Our South Sudanese friends settling into the camps in Northern Uganda
Updated: Mar 4, 2019
Most of the South Sudanese have now walked out of Sudan to escape the civil war and the marauding soldiers. The Ugandan authorities have been overwhelmed by the numbers, but are doing their best to cope with large refugee settlements. While large agencies like UNHCR and the World Food Programme meet some of the immediate emergency needs of these people, Afrinspire is involved through our partners with specific groups of people whom we know and who are now in the camps.
One Afrinspire partner, John Noah Komi, writes, "I have just returned this week from Morobi
Camp in Moyo District where my wife Edina lives. I visited two nursery schools started by the community. They are learning under trees in a desperate condition without blackboards, books, pens etc. There are 12 nursery schools in the Morobi settlement which are all in the same condition. You can see the situation for the children. We need help for these nursery schools with scholastic material."
John adds "I met children who have been separated from their parents, so I picked three of them who are now under our care in our home but there are more like these lost children in the camps. We have now a total of 13 children under our care."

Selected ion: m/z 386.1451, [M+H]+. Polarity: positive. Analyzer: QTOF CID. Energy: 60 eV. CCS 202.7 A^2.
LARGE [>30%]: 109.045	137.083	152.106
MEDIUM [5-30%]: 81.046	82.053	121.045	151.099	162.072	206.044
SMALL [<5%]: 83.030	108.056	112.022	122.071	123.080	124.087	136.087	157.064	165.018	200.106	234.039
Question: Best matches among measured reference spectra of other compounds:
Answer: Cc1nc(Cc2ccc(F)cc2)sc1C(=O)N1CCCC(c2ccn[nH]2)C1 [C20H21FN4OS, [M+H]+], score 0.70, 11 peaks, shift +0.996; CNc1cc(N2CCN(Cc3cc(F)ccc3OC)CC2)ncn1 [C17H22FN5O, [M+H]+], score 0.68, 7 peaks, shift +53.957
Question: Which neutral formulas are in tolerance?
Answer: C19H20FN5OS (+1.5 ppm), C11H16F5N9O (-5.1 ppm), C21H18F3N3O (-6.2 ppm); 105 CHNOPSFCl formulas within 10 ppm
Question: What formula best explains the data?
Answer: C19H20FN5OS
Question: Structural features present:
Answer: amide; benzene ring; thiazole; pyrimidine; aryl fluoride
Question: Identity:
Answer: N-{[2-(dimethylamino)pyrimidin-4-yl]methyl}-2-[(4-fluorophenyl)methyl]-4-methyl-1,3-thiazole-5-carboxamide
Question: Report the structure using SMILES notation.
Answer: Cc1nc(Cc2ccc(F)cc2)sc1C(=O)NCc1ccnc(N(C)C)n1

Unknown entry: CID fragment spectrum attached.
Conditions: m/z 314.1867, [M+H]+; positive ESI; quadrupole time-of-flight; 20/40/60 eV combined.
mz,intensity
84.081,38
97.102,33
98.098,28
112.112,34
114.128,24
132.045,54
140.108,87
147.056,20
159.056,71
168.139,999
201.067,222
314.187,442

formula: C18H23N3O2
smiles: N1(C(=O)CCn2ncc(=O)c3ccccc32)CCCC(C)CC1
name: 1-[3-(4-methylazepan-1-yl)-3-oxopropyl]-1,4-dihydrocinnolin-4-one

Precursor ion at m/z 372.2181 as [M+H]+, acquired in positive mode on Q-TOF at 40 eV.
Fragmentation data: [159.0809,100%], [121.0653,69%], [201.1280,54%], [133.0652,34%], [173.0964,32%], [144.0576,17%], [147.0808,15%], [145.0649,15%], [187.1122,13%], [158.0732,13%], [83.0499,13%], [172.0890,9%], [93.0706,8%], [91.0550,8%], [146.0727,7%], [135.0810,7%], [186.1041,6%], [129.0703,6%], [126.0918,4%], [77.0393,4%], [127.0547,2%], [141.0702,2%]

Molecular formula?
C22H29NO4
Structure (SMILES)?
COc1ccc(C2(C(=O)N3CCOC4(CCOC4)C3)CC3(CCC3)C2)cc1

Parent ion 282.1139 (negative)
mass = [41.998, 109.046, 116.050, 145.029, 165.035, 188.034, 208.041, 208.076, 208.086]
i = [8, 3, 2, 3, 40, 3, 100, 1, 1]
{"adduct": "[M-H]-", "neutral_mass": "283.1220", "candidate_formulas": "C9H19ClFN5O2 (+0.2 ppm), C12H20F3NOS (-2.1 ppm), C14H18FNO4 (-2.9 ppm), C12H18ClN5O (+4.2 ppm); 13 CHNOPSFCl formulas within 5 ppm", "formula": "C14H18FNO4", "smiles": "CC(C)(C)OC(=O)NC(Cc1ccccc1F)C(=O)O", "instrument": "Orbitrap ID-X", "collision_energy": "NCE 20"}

Pastor Komi, his wife Edina and their three grown-up children, Simon, Iman and Duki, are all living or working and volunteering in different camps. They are seeking to find and re-unite people and have gathered the orphans who have been split from their parents and started community groups and schools. It is the fourth time in his life that John Noah Komi has left South Sudan as a refugee.
Afrinspire has continued to support these Sudanese communities by buying animals for families in Dama Camp, sending school materials to the nursery schools in Morobi Camp and one adult literacy group in Morobi, and sending money to put up a roof for a school. We sent money for 12 sewing machines for a tailoring class among the refugees and are now trying to buy a further 8, so as to provide employment for 20 people.
These people believe in helping themselves and creating sustainable development. Our continued support gives them hope. It provides structure and community cohesion and helps to rebuild lives after the trauma of fleeing from war. Pastor Komi and his family are working relentlessly to support those in settlements. Currently, the main need is for funding for farming, school materials, clothes and more shelters for schools. Please contact us if you would like to help.